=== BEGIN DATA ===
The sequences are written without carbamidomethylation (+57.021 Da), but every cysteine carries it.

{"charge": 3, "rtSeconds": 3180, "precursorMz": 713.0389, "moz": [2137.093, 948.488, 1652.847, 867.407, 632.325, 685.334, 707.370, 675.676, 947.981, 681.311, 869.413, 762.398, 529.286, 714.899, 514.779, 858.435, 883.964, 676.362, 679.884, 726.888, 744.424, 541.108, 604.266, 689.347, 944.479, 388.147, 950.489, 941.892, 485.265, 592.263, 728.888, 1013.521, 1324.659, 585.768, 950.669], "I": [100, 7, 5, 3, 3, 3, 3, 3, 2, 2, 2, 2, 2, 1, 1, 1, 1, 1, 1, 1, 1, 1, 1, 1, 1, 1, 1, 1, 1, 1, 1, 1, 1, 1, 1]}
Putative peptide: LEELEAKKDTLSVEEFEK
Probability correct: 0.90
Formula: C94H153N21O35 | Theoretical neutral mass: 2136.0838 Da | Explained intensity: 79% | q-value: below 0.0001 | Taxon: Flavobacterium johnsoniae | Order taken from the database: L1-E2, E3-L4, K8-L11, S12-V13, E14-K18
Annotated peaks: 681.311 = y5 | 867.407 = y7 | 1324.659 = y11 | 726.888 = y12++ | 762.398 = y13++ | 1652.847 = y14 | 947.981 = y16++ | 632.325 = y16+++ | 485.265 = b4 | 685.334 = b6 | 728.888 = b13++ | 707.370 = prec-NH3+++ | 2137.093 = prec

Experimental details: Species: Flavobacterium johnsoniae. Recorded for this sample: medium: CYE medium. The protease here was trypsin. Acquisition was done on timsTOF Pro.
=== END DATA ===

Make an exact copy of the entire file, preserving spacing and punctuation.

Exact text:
The sequences are written without carbamidomethylation (+57.021 Da), but every cysteine carries it.

{"charge": 3, "rtSeconds": 3180, "precursorMz": 713.0389, "moz": [2137.093, 948.488, 1652.847, 867.407, 632.325, 685.334, 707.370, 675.676, 947.981, 681.311, 869.413, 762.398, 529.286, 714.899, 514.779, 858.435, 883.964, 676.362, 679.884, 726.888, 744.424, 541.108, 604.266, 689.347, 944.479, 388.147, 950.489, 941.892, 485.265, 592.263, 728.888, 1013.521, 1324.659, 585.768, 950.669], "I": [100, 7, 5, 3, 3, 3, 3, 3, 2, 2, 2, 2, 2, 1, 1, 1, 1, 1, 1, 1, 1, 1, 1, 1, 1, 1, 1, 1, 1, 1, 1, 1, 1, 1, 1]}
Putative peptide: LEELEAKKDTLSVEEFEK
Probability correct: 0.90
Formula: C94H153N21O35 | Theoretical neutral mass: 2136.0838 Da | Explained intensity: 79% | q-value: below 0.0001 | Taxon: Flavobacterium johnsoniae | Order taken from the database: L1-E2, E3-L4, K8-L11, S12-V13, E14-K18
Annotated peaks: 681.311 = y5 | 867.407 = y7 | 1324.659 = y11 | 726.888 = y12++ | 762.398 = y13++ | 1652.847 = y14 | 947.981 = y16++ | 632.325 = y16+++ | 485.265 = b4 | 685.334 = b6 | 728.888 = b13++ | 707.370 = prec-NH3+++ | 2137.093 = prec

Experimental details: Species: Flavobacterium johnsoniae. Recorded for this sample: medium: CYE medium. The protease here was trypsin. Acquisition was done on timsTOF Pro.